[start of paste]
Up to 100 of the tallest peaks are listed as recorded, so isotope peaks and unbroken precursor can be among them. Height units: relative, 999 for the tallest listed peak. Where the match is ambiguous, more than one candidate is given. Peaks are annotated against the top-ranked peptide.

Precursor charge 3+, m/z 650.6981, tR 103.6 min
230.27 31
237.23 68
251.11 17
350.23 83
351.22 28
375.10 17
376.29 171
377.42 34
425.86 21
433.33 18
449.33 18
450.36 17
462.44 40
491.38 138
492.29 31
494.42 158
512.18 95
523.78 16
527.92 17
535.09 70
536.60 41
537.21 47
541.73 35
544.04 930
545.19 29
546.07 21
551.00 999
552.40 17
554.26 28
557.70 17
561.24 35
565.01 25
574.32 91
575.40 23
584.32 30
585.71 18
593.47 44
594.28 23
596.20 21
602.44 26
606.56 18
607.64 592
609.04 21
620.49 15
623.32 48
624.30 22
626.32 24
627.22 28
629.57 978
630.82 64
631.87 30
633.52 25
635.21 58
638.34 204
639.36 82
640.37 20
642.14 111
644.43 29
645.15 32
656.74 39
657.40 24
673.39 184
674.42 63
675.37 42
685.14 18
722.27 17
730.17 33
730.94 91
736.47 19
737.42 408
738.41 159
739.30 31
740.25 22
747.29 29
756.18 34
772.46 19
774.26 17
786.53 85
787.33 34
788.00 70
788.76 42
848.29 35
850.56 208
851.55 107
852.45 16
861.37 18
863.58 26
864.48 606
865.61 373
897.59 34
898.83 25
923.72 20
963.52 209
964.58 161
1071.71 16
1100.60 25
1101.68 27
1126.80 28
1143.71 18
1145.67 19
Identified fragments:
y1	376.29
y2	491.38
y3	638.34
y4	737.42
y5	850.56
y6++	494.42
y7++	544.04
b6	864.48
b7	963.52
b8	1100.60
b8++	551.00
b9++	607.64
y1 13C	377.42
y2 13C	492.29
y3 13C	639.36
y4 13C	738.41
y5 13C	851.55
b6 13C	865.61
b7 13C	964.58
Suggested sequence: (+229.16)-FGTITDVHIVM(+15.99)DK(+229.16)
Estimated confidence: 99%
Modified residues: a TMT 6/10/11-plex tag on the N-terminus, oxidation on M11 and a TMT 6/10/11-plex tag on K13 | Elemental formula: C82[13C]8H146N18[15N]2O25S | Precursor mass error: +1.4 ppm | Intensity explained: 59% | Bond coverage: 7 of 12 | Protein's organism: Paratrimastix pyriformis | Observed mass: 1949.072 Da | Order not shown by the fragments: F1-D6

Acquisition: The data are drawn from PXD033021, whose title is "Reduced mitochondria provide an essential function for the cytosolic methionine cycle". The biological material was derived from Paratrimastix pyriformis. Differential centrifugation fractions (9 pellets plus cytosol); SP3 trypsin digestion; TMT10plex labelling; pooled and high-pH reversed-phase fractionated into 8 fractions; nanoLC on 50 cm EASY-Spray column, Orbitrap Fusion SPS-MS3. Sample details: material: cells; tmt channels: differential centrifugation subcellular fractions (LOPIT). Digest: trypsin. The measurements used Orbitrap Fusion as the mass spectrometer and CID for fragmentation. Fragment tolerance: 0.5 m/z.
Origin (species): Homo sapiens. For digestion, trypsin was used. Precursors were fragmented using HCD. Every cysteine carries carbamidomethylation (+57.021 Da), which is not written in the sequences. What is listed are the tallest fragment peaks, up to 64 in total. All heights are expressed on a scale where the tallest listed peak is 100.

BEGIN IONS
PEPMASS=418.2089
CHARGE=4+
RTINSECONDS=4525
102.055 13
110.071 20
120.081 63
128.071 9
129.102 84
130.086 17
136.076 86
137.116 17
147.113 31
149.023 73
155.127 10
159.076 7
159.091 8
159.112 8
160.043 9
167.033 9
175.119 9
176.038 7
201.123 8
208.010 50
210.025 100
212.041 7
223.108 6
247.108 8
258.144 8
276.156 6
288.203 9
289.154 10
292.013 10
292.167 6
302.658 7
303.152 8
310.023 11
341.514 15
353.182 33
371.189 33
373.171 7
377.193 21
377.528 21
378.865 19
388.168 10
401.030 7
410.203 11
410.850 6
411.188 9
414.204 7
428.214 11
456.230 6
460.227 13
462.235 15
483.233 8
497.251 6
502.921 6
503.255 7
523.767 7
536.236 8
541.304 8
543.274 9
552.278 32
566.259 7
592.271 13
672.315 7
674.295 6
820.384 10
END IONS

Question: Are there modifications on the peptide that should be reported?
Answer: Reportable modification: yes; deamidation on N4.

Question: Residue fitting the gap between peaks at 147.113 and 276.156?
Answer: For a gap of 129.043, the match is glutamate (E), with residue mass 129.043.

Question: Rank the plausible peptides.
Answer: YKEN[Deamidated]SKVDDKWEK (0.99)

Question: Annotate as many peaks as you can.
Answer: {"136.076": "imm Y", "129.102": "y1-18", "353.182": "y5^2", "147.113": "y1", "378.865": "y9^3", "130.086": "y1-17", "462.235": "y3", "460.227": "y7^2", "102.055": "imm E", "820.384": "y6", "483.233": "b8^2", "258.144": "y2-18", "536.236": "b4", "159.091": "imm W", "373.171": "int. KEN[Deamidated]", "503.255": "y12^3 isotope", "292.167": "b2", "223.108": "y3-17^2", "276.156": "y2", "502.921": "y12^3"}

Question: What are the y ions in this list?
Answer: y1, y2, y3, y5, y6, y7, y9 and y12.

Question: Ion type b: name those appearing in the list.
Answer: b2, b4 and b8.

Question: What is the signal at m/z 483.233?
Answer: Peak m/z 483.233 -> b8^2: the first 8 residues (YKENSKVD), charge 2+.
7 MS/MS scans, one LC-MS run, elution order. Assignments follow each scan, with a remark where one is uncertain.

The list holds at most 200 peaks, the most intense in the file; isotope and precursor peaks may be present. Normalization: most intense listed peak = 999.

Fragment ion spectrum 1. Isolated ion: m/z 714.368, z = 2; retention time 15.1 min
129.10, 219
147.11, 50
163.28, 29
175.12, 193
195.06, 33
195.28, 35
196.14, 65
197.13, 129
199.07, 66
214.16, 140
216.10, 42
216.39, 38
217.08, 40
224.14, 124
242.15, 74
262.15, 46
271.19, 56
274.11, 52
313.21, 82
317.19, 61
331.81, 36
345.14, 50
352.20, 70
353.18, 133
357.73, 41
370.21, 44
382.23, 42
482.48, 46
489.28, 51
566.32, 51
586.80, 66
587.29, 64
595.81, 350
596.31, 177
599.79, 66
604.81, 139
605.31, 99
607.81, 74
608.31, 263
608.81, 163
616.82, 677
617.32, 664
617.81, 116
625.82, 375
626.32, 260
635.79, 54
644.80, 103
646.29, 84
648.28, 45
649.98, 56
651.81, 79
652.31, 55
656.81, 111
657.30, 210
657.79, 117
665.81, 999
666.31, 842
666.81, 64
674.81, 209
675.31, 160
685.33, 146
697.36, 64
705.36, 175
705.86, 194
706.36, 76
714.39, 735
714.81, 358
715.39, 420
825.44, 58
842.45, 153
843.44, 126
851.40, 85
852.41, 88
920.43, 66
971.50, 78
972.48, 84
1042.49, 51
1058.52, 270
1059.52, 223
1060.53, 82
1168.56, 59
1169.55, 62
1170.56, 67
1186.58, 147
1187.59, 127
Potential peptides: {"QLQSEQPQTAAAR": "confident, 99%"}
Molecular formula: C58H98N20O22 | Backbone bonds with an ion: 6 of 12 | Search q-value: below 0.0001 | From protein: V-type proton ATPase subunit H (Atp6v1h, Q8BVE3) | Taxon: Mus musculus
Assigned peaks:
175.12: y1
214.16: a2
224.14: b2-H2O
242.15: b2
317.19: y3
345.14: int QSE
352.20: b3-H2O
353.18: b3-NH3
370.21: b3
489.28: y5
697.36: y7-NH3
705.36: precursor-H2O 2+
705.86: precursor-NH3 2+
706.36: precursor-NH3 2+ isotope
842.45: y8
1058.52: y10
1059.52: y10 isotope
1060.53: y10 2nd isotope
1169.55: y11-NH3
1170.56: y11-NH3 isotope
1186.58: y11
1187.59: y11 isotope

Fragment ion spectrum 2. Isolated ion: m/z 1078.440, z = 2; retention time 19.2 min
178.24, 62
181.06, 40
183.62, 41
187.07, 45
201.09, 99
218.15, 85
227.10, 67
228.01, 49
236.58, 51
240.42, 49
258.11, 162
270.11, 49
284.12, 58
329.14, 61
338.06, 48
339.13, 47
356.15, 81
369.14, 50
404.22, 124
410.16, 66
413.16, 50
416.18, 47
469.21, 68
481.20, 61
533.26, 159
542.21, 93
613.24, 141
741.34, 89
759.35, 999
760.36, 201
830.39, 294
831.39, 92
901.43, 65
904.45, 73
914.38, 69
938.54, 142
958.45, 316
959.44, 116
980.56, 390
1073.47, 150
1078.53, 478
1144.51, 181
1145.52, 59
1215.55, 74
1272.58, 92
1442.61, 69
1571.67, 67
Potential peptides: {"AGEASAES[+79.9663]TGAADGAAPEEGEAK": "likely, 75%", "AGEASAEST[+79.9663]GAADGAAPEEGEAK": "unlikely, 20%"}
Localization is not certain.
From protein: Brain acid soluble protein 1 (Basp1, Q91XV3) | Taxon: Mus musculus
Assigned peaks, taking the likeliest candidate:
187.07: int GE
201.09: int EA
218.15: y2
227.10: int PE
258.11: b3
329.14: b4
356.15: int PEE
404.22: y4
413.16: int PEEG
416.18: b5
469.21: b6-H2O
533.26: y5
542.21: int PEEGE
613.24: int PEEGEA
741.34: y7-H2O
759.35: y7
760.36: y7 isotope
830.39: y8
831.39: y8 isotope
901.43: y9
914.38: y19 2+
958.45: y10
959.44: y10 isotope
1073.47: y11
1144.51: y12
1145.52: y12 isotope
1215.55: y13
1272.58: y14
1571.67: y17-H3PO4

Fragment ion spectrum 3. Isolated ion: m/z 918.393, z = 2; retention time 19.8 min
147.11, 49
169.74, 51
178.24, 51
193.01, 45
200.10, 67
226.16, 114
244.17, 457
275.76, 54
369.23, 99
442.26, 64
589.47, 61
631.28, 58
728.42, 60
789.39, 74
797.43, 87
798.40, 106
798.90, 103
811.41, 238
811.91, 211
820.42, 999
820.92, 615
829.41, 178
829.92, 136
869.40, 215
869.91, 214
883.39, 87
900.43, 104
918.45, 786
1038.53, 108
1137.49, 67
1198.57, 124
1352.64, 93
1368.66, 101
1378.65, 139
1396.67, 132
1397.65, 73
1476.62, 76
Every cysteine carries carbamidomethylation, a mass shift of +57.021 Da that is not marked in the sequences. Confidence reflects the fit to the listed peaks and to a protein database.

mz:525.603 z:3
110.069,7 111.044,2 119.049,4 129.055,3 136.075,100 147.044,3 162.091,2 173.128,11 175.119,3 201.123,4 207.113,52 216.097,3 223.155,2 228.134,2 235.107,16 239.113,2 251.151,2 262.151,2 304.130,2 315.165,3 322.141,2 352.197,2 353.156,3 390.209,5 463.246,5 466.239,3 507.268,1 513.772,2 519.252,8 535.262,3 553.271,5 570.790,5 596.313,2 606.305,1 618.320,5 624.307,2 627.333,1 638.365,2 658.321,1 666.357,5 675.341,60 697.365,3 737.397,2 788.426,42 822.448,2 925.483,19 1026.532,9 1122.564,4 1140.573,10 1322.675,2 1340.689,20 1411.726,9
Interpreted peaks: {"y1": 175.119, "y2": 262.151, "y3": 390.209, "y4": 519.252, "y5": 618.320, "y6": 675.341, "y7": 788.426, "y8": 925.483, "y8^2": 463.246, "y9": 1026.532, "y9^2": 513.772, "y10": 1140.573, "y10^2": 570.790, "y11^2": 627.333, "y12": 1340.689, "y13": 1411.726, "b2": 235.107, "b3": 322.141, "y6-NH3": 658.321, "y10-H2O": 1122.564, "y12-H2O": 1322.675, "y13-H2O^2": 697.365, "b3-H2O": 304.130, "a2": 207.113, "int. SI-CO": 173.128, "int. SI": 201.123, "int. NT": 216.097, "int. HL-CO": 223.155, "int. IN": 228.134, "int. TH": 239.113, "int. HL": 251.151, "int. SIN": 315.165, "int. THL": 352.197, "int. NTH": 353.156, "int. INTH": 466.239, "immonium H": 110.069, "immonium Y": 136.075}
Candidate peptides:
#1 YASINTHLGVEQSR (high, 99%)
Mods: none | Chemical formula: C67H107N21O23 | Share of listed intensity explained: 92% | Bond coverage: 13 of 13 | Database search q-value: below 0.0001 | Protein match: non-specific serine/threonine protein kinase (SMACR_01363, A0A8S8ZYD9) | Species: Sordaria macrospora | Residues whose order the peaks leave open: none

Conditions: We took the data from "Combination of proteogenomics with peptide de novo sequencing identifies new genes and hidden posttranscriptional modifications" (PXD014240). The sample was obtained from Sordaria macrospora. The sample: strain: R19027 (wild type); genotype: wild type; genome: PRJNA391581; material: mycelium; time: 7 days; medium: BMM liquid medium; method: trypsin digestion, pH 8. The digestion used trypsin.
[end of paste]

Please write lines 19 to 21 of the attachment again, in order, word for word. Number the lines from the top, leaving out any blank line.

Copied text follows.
512.18 95
523.78 16
527.92 17